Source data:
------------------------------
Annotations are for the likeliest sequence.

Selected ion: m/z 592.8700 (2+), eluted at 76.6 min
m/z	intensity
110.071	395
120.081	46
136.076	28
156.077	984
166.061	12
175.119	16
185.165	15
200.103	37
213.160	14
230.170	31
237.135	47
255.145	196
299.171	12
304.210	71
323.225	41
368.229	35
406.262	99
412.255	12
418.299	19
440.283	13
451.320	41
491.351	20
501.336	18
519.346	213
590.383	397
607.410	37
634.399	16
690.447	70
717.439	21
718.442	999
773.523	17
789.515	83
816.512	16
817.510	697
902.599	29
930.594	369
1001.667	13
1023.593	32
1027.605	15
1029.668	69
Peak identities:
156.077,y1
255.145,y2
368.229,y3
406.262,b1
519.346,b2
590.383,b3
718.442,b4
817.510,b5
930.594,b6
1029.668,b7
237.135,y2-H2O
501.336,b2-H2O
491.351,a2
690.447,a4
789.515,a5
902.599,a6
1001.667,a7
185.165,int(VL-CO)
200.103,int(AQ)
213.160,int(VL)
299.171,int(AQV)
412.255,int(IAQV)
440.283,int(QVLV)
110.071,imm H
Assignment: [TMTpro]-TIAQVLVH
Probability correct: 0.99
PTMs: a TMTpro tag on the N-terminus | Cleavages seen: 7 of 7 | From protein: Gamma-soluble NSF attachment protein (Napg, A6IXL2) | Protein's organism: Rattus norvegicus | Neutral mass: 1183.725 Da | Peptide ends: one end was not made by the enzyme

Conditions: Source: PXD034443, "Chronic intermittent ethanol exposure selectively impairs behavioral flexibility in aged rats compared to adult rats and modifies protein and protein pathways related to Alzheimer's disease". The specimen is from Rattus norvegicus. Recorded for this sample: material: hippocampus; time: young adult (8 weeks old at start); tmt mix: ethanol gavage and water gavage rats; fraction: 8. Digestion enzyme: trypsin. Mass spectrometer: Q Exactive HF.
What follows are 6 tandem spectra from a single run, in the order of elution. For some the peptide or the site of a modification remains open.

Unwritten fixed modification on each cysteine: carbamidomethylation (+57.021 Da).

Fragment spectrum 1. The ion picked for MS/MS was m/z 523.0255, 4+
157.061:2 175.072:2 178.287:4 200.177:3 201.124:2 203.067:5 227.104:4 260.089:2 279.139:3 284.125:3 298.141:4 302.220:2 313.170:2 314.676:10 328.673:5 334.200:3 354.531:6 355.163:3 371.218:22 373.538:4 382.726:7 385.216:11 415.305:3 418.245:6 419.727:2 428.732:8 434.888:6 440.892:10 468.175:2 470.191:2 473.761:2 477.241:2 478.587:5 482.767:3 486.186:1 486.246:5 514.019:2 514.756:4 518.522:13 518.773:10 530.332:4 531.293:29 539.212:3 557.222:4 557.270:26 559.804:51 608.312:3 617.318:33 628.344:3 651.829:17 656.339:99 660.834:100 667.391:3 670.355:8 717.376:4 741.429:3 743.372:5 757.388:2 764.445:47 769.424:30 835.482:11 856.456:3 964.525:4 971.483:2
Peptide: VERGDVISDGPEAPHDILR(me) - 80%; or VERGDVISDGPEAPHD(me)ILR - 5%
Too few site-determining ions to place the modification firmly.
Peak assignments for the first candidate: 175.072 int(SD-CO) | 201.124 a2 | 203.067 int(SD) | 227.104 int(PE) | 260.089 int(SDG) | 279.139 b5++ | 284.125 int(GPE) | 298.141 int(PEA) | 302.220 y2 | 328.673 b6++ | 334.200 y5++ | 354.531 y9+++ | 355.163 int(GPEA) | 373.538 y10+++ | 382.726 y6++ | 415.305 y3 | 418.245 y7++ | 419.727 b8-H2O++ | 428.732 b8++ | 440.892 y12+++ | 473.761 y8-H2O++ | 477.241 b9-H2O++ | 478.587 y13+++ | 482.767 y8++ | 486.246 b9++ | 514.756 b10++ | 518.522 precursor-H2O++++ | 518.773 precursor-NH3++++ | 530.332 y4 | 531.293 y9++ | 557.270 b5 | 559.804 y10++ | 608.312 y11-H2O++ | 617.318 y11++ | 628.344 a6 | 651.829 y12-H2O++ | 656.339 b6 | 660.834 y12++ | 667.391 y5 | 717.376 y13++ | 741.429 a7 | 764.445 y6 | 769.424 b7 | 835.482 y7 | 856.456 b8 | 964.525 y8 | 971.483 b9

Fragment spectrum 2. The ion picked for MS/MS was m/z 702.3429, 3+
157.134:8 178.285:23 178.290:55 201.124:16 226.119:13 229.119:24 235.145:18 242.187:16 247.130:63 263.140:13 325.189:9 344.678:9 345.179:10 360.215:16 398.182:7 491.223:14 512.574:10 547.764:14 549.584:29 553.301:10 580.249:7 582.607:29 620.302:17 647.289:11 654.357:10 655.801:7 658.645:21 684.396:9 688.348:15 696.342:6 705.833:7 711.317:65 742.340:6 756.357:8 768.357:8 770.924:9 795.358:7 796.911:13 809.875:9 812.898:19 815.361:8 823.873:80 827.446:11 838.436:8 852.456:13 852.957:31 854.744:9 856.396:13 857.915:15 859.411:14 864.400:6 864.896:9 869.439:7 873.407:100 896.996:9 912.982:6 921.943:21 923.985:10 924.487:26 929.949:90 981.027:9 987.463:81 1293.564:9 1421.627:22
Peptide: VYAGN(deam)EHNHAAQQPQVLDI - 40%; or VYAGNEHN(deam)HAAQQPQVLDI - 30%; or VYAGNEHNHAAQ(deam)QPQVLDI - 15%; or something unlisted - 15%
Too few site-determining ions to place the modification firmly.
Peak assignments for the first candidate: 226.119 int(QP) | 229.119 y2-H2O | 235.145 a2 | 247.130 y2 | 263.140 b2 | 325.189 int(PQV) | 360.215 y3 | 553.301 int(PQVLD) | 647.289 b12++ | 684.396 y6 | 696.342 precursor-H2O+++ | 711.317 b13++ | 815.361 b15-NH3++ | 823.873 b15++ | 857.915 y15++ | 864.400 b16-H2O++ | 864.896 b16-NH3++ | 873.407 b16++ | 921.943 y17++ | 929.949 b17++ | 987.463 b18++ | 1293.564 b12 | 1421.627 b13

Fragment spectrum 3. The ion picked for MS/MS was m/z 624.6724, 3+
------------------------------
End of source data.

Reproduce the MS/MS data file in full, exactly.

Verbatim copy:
Annotations are for the likeliest sequence.

Selected ion: m/z 592.8700 (2+), eluted at 76.6 min
m/z	intensity
110.071	395
120.081	46
136.076	28
156.077	984
166.061	12
175.119	16
185.165	15
200.103	37
213.160	14
230.170	31
237.135	47
255.145	196
299.171	12
304.210	71
323.225	41
368.229	35
406.262	99
412.255	12
418.299	19
440.283	13
451.320	41
491.351	20
501.336	18
519.346	213
590.383	397
607.410	37
634.399	16
690.447	70
717.439	21
718.442	999
773.523	17
789.515	83
816.512	16
817.510	697
902.599	29
930.594	369
1001.667	13
1023.593	32
1027.605	15
1029.668	69
Peak identities:
156.077,y1
255.145,y2
368.229,y3
406.262,b1
519.346,b2
590.383,b3
718.442,b4
817.510,b5
930.594,b6
1029.668,b7
237.135,y2-H2O
501.336,b2-H2O
491.351,a2
690.447,a4
789.515,a5
902.599,a6
1001.667,a7
185.165,int(VL-CO)
200.103,int(AQ)
213.160,int(VL)
299.171,int(AQV)
412.255,int(IAQV)
440.283,int(QVLV)
110.071,imm H
Assignment: [TMTpro]-TIAQVLVH
Probability correct: 0.99
PTMs: a TMTpro tag on the N-terminus | Cleavages seen: 7 of 7 | From protein: Gamma-soluble NSF attachment protein (Napg, A6IXL2) | Protein's organism: Rattus norvegicus | Neutral mass: 1183.725 Da | Peptide ends: one end was not made by the enzyme

Conditions: Source: PXD034443, "Chronic intermittent ethanol exposure selectively impairs behavioral flexibility in aged rats compared to adult rats and modifies protein and protein pathways related to Alzheimer's disease". The specimen is from Rattus norvegicus. Recorded for this sample: material: hippocampus; time: young adult (8 weeks old at start); tmt mix: ethanol gavage and water gavage rats; fraction: 8. Digestion enzyme: trypsin. Mass spectrometer: Q Exactive HF.
What follows are 6 tandem spectra from a single run, in the order of elution. For some the peptide or the site of a modification remains open.

Unwritten fixed modification on each cysteine: carbamidomethylation (+57.021 Da).

Fragment spectrum 1. The ion picked for MS/MS was m/z 523.0255, 4+
157.061:2 175.072:2 178.287:4 200.177:3 201.124:2 203.067:5 227.104:4 260.089:2 279.139:3 284.125:3 298.141:4 302.220:2 313.170:2 314.676:10 328.673:5 334.200:3 354.531:6 355.163:3 371.218:22 373.538:4 382.726:7 385.216:11 415.305:3 418.245:6 419.727:2 428.732:8 434.888:6 440.892:10 468.175:2 470.191:2 473.761:2 477.241:2 478.587:5 482.767:3 486.186:1 486.246:5 514.019:2 514.756:4 518.522:13 518.773:10 530.332:4 531.293:29 539.212:3 557.222:4 557.270:26 559.804:51 608.312:3 617.318:33 628.344:3 651.829:17 656.339:99 660.834:100 667.391:3 670.355:8 717.376:4 741.429:3 743.372:5 757.388:2 764.445:47 769.424:30 835.482:11 856.456:3 964.525:4 971.483:2
Peptide: VERGDVISDGPEAPHDILR(me) - 80%; or VERGDVISDGPEAPHD(me)ILR - 5%
Too few site-determining ions to place the modification firmly.
Peak assignments for the first candidate: 175.072 int(SD-CO) | 201.124 a2 | 203.067 int(SD) | 227.104 int(PE) | 260.089 int(SDG) | 279.139 b5++ | 284.125 int(GPE) | 298.141 int(PEA) | 302.220 y2 | 328.673 b6++ | 334.200 y5++ | 354.531 y9+++ | 355.163 int(GPEA) | 373.538 y10+++ | 382.726 y6++ | 415.305 y3 | 418.245 y7++ | 419.727 b8-H2O++ | 428.732 b8++ | 440.892 y12+++ | 473.761 y8-H2O++ | 477.241 b9-H2O++ | 478.587 y13+++ | 482.767 y8++ | 486.246 b9++ | 514.756 b10++ | 518.522 precursor-H2O++++ | 518.773 precursor-NH3++++ | 530.332 y4 | 531.293 y9++ | 557.270 b5 | 559.804 y10++ | 608.312 y11-H2O++ | 617.318 y11++ | 628.344 a6 | 651.829 y12-H2O++ | 656.339 b6 | 660.834 y12++ | 667.391 y5 | 717.376 y13++ | 741.429 a7 | 764.445 y6 | 769.424 b7 | 835.482 y7 | 856.456 b8 | 964.525 y8 | 971.483 b9

Fragment spectrum 2. The ion picked for MS/MS was m/z 702.3429, 3+
157.134:8 178.285:23 178.290:55 201.124:16 226.119:13 229.119:24 235.145:18 242.187:16 247.130:63 263.140:13 325.189:9 344.678:9 345.179:10 360.215:16 398.182:7 491.223:14 512.574:10 547.764:14 549.584:29 553.301:10 580.249:7 582.607:29 620.302:17 647.289:11 654.357:10 655.801:7 658.645:21 684.396:9 688.348:15 696.342:6 705.833:7 711.317:65 742.340:6 756.357:8 768.357:8 770.924:9 795.358:7 796.911:13 809.875:9 812.898:19 815.361:8 823.873:80 827.446:11 838.436:8 852.456:13 852.957:31 854.744:9 856.396:13 857.915:15 859.411:14 864.400:6 864.896:9 869.439:7 873.407:100 896.996:9 912.982:6 921.943:21 923.985:10 924.487:26 929.949:90 981.027:9 987.463:81 1293.564:9 1421.627:22
Peptide: VYAGN(deam)EHNHAAQQPQVLDI - 40%; or VYAGNEHN(deam)HAAQQPQVLDI - 30%; or VYAGNEHNHAAQ(deam)QPQVLDI - 15%; or something unlisted - 15%
Too few site-determining ions to place the modification firmly.
Peak assignments for the first candidate: 226.119 int(QP) | 229.119 y2-H2O | 235.145 a2 | 247.130 y2 | 263.140 b2 | 325.189 int(PQV) | 360.215 y3 | 553.301 int(PQVLD) | 647.289 b12++ | 684.396 y6 | 696.342 precursor-H2O+++ | 711.317 b13++ | 815.361 b15-NH3++ | 823.873 b15++ | 857.915 y15++ | 864.400 b16-H2O++ | 864.896 b16-NH3++ | 873.407 b16++ | 921.943 y17++ | 929.949 b17++ | 987.463 b18++ | 1293.564 b12 | 1421.627 b13

Fragment spectrum 3. The ion picked for MS/MS was m/z 624.6724, 3+